Latinx people’s relationship with mental illnesses has always been strained. For the people who live with these (un)diagnosed disorders, their sense of shame, embarrassment, or even denial is further heightened by the culture of intolerance they usually encounter within their respective Latin American culture. Before I begin, I want to address that it’s difficult for me to write about the often dangerous and hurtful stigma toward mental illness within the latinx community knowing that I don’t have any first-hand experience with it: I do not have a medically diagnosed mental illness nor does anyone in my family. Therefore, I question the validity of whether or not to speak out about this issue, then, especially because so much of the dialogue surrounding mental illness and stigma is often written by neurotypical, voyeuristic outsiders like me. Instead, what I hope to write about and bring to light with this essay is the air of demonization and denial toward mental illnesses in general that we are all exposed to as children and throughout our adolescence and adult life within our strongly Christian/Catholic, traditional, often poor or low-income and marginalized community.
The truth is this: about 20% of latins living within the US experience or live with mental health disorders. The constant desire to explain away, to the point of even denying the existence of mental illnesses, is quite common within the latinx community, but what causes and influences it? A reason may be our strong religious backgrounds and upbringings, with our families either being devout Christians or Catholics (though it is important to note that there definitely are practicing Muslim, Jewish, Santeria and other indigenous communities among us as well). Even I- a person who has never experienced any of the comments, aggression, or hostility that is often expressed toward those who live with mental illnesses- have always been acutely aware of how undesirable and inappropriate the issue of mental illnesses was within our community; I knew that feeling any emotion other than happiness was looked down upon by my parents, friends and other relatives. To say that I was struggling, feeling down or sad was immediately met with comments about how these were the workings of the devil, how I needed to look to God for strength, pray more, think about how “blessed” I was.
Furthermore, we are more inclined to look for a more “spiritual” reasoning behind a family member (or ourselves) experiencing any mental illness, such as demonic possession, being spiritually disturbed or tormented, God “testing” us, or even others doing brujeria or giving us el ojo. This mix of post-colonial, Christian-imposed rhetoric combined with our own indigenous and native traditions create a dichotomy where mental illness is either denied completely or explained away by the supernatural or occult; in both worlds, the damage is still the same: mental illnesses in our communities are invalidated and those who live with them are made to feel like they’re either being punished or targeted by a supernatural force. Many times I’ve tried to make the case for the reality behind mental illnesses, how they’re often the result of chemical imbalances, hereditary, require medication or consistent and various types of therapy, only to be met with comments about how those were “white people issues,” how “we” didn’t (read: weren’t supposed to) believe in “those kinds of things”, how as latinxs were we somehow immune to “that” kind of illness.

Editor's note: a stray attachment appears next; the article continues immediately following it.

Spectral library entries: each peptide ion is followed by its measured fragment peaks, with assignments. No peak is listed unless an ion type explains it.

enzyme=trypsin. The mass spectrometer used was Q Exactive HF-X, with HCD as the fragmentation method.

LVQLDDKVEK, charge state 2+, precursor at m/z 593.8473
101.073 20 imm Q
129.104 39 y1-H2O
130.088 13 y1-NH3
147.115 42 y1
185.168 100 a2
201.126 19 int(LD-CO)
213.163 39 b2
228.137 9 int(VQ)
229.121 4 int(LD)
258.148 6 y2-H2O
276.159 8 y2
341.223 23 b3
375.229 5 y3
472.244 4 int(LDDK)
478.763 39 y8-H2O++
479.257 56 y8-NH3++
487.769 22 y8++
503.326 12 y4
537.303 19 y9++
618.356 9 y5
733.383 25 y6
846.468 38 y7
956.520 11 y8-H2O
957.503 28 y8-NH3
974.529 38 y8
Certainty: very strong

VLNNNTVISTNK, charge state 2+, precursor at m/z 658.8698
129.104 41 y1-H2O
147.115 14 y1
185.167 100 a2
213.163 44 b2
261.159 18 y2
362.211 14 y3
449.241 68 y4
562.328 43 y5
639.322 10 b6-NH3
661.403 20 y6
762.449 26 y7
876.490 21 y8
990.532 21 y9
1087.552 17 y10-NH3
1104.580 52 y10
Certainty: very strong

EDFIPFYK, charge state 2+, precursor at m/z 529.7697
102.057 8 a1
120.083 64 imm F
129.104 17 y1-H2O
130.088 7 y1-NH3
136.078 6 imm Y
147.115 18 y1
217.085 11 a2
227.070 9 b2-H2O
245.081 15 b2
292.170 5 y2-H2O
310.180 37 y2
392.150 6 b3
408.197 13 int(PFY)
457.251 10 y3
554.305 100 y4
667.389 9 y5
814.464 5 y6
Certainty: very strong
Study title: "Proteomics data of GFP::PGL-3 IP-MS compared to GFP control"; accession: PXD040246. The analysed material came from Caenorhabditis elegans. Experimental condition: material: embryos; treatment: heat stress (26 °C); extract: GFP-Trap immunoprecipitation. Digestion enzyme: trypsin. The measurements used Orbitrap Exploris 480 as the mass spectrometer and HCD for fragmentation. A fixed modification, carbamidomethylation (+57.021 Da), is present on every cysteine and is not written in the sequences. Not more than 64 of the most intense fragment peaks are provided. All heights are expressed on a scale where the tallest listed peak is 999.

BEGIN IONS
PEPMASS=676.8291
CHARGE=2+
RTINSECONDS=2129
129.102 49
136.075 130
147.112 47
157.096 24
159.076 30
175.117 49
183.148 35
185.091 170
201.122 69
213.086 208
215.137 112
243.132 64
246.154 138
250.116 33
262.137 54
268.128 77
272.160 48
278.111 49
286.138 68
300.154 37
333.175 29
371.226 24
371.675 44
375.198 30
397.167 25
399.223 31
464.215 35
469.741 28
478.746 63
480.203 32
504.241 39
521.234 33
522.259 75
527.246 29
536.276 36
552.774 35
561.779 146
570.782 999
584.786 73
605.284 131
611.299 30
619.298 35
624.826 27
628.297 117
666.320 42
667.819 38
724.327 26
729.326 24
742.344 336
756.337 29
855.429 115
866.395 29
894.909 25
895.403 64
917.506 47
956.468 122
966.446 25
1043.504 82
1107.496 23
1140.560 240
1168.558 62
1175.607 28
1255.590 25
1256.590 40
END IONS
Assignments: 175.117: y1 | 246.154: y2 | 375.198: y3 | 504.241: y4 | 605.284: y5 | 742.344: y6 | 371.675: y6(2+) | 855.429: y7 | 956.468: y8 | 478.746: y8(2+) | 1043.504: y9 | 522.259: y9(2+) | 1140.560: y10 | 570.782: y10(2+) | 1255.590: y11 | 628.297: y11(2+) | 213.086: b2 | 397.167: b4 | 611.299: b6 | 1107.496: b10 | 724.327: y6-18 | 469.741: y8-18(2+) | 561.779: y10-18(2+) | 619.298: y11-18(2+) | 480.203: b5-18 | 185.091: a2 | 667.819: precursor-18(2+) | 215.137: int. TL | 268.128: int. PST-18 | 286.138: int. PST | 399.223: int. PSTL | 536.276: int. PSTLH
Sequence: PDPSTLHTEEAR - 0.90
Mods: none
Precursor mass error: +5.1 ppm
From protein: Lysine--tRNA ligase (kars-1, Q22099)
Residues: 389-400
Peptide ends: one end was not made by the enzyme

In this sense, we struggle to understand ourselves and each other in the face of mental illnesses: our families wonder how we could possibly be depressed or struggling when we are living “a better life,” when “things are so good here” compared to our home countries, when we have been “blessed” with the chance of the American Dream. Meanwhile, we wonder how we’re expected to thrive and be happy when our existence itself is threatened daily by talks of immigration policy and reform, local verbal or physical harassment in public and private spheres, micro aggressions in every media outlet combined with our all too common feeling of not belonging, longing for our ancestral homes and language and cultural barriers. Our parents and families come from civil war-ridden, poverty-stricken and crumbling countries only to come to the United States fragmented, separated from the only place they could call home, defenseless toward all the hate, prejudice and discrimination they will face; to them, the emotional turmoil they encounter here is better than the physical and financial turmoil they faced in their home countries. It’s difficult for them, then, to take mental illnesses seriously, especially when they place the physical and financial security this country offers them above the emotional comfort our home countries used to provide. In an effort to assimilate and prosper, mental illnesses are seen as a nuisance, a sign of weakness especially considering that as children of immigrants we have not lived through the war, poverty and neglect our parents might have suffered. More importantly, mental illness is seen as a seed of shame for a family, marking them as undesirable to socialize or associate with. Knowing that we are already marginalized, the potential to lose our place within our community is not only shameful but dangerous to our shaky self identity as immigrants and children of immigrants.